R. Lyman Ott and Michael Longnecker described five inferences that one can make from a box plot. First, the researcher can easily identify the median of the data by locating the line drawn in the middle of the box. Second, the researcher can easily identify the variability of the data by looking at the length of the box. Longer boxes illustrate greater variability whereas shorter box lengths illustrate a tighter distribution of the data around the median. Third, the researcher can easily examine the symmetry of the middle 50% of the data distribution by looking at where the median line falls in the box. If the median is in the middle of the box, then the data are evenly distributed on either side of the median, and the distribution can be considered symmetrical. Fourth, the researcher can easily identify outliers in the data by the asterisks outside the whiskers. Fifth, the researcher can easily identify the skewness of the distribution. On a distribution curve, data skewed to the right show more of the data to the left with a long “tail” trailing to the right. The opposite is shown when the data are skewed to the left. To identify skewness on a box plot, the researcher looks at the length of each half of the box plot. If the lower or left half of the box plot appears longer than the upper or right half, then the data are skewed in the lower direction or skewed to the left. If the upper half of the box plot appears longer than the lower half, then the data are skewed in the upper direction or skewed to the right. If a researcher suspects the data are skewed, it is recommended that the researcher investigate further by means of a histogram.
Over the past few decades, the availability of several statistical software packages has made EDA easier for social science researchers. However, these statistical packages may not calculate parts of a box plot in the same way, and hence some caution is warranted in their use. One study conducted by Michael Frigge, David C. Hoaglin, and Boris Iglewicz found that statistical packages calculate aspects of the box plot in different ways. In one example, the authors used three different statistical packages to create a box plot with the same distribution. Though the median looked approximately the same across the three box plots, the differences appeared in the length of the whiskers. The reason for the differences was the way the statistical packages used the interquartile range to calculate the whiskers. In general, to calculate the whiskers, one multiplies the interquartile range by a constant and then adds the result to Q3 and subtracts it from Q1. Each package used a different constant, ranging from 1.0 to 3.0. Though packages typically allow the user to adjust the constant, a package typically sets a default, which may not be the same as another package's default. This issue, identified by Frigge and colleagues, is important to consider because it guides the identification of outliers in the data. In addition, such variations in calculation lead to the lack of a standardized process and possibly to consumer confusion. Therefore, the authors provided three suggestions to guide the researcher in using statistical packages to create box plots. First, they suggested using a constant of 1.5 when the number of observations is between 5 and 20. Second, they suggested using a constant of 2.0 for outlier detection and rejection. Finally, they suggested using a constant of 3.0 for extreme cases. In the absence of standardization across statistical packages, researchers should understand how a package calculates whiskers and follow the suggested constant values.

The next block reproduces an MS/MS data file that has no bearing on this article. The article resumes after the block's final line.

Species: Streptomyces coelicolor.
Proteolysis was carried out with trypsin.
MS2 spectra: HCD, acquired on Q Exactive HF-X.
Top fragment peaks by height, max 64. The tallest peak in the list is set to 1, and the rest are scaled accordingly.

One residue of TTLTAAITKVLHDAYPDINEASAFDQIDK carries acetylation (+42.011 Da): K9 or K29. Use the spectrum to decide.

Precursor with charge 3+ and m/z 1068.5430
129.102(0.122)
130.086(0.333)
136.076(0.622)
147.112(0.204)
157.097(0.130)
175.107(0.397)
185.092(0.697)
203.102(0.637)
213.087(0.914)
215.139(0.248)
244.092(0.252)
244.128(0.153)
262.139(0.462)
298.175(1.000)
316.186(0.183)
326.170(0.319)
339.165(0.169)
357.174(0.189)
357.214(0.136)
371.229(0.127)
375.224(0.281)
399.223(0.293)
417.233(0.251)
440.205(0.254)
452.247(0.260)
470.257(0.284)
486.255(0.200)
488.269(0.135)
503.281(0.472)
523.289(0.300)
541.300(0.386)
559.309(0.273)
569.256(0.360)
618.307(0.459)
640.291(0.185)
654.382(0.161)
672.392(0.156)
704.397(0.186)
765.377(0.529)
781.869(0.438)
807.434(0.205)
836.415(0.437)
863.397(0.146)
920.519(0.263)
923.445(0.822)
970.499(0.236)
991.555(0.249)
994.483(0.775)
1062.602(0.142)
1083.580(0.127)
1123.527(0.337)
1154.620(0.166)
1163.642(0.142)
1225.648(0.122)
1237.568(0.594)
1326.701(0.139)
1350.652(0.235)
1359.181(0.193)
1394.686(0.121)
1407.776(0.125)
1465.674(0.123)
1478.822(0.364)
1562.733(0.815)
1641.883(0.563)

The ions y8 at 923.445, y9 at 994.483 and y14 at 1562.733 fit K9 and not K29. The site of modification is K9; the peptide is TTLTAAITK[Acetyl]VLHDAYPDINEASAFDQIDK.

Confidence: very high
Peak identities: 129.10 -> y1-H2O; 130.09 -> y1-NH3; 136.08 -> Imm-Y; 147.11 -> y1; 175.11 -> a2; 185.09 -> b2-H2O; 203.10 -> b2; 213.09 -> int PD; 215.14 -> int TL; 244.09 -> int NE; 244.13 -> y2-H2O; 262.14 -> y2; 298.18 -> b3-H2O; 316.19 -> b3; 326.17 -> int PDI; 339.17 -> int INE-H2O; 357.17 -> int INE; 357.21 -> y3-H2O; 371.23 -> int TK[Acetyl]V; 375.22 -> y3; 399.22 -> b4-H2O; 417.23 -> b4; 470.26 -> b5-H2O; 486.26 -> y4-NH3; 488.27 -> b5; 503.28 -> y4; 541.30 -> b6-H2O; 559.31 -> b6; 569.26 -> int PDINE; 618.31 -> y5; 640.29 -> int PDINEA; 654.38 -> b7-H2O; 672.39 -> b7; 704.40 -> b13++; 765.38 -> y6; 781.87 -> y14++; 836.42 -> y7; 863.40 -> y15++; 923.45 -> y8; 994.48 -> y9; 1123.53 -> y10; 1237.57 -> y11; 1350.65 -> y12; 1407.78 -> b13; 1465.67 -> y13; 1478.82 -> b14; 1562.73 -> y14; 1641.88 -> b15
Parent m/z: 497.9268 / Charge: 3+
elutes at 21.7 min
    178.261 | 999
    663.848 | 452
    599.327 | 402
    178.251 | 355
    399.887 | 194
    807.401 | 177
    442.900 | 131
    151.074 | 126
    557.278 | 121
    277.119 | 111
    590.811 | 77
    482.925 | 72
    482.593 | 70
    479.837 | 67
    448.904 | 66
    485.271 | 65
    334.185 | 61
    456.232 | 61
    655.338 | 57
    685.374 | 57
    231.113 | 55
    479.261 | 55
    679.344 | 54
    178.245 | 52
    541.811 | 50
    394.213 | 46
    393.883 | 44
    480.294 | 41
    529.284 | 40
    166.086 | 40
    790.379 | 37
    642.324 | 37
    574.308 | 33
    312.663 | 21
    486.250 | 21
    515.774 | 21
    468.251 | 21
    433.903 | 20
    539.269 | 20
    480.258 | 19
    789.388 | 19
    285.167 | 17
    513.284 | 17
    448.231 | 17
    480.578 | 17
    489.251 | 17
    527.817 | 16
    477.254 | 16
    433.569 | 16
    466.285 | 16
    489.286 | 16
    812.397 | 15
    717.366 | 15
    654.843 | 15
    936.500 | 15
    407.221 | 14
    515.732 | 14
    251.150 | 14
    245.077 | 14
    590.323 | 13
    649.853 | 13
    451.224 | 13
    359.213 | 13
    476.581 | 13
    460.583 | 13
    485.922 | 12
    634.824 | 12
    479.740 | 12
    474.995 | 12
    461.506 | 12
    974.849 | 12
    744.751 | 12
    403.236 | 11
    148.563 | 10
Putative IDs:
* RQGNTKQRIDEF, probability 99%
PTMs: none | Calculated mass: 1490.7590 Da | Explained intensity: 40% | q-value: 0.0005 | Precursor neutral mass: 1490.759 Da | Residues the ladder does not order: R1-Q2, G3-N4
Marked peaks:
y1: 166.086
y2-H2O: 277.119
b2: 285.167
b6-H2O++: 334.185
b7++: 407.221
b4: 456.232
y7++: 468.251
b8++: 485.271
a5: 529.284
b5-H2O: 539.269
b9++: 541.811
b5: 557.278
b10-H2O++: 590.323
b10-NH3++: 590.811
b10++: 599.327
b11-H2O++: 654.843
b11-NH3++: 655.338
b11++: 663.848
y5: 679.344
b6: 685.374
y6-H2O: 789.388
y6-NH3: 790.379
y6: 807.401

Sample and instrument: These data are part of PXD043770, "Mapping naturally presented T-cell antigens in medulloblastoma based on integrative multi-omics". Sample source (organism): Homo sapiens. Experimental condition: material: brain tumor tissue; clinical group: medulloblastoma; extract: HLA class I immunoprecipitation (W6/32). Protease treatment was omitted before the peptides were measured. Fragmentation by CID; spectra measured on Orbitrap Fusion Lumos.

As with all forms of data analysis, there are many advantages and disadvantages, appropriate uses, and certain precautions researchers should consider when using a box plot to display distributions. Box plots provide a good visualization of the range and potential skewness of the data. A box plot may provide the first step in exploring unexpected patterns in the distribution because box plots provide a good indication of how the data are distributed around the median. Box plots also clearly mark the location of mild and extreme outliers in the distribution. Other forms of graphical representation that graph individual values, such as dot plots, may not make this clear distinction. When used appropriately, box plots are useful in comparing more than one sample distribution side by side. In other forms of data analysis, a researcher may choose to compare data sets using a t test to compare means or an F test to compare variances. However, these methods are more vulnerable to skewness in the presence of extreme values. These methods must also meet normality and equal variance assumptions. Alternatively, box plots can compare the differences between variable distributions without the need to meet certain statistical assumptions.
However, unlike other forms of EDA, box plots show less detail than a researcher may need. For one, box plots may display only the five-number summary. They do not provide frequency measures or the quantitative measure of variance and standard deviation. Second, box plots are not used in a way that allows the researcher to compare the data with a normal distribution, which stem plots and histograms do allow. Finally, box plots would not be appropriate to use with a small sample size because of the difficulty in detecting outliers and finding patterns in the distribution.
Besides taking into account the advantages and disadvantages of using a box plot, one should consider a few precautions. In a 1990 study conducted by John T. Behrens and colleagues, participants frequently made judgment errors in determining the length of the box or whiskers of a box plot. In part of the study, participants were asked to judge the length of the box by using the whisker as a judgment standard. When the whisker length was longer than the box length, the participants tended to overestimate the length of the box. When the whisker length was shorter than the box length, the participants tended to underestimate the length of the box. The same result was found when the participants judged the length of the whisker by using the box length as a judgment standard. The study also found that compared with vertical box plots, box plots positioned horizontally were associated with fewer judgment errors.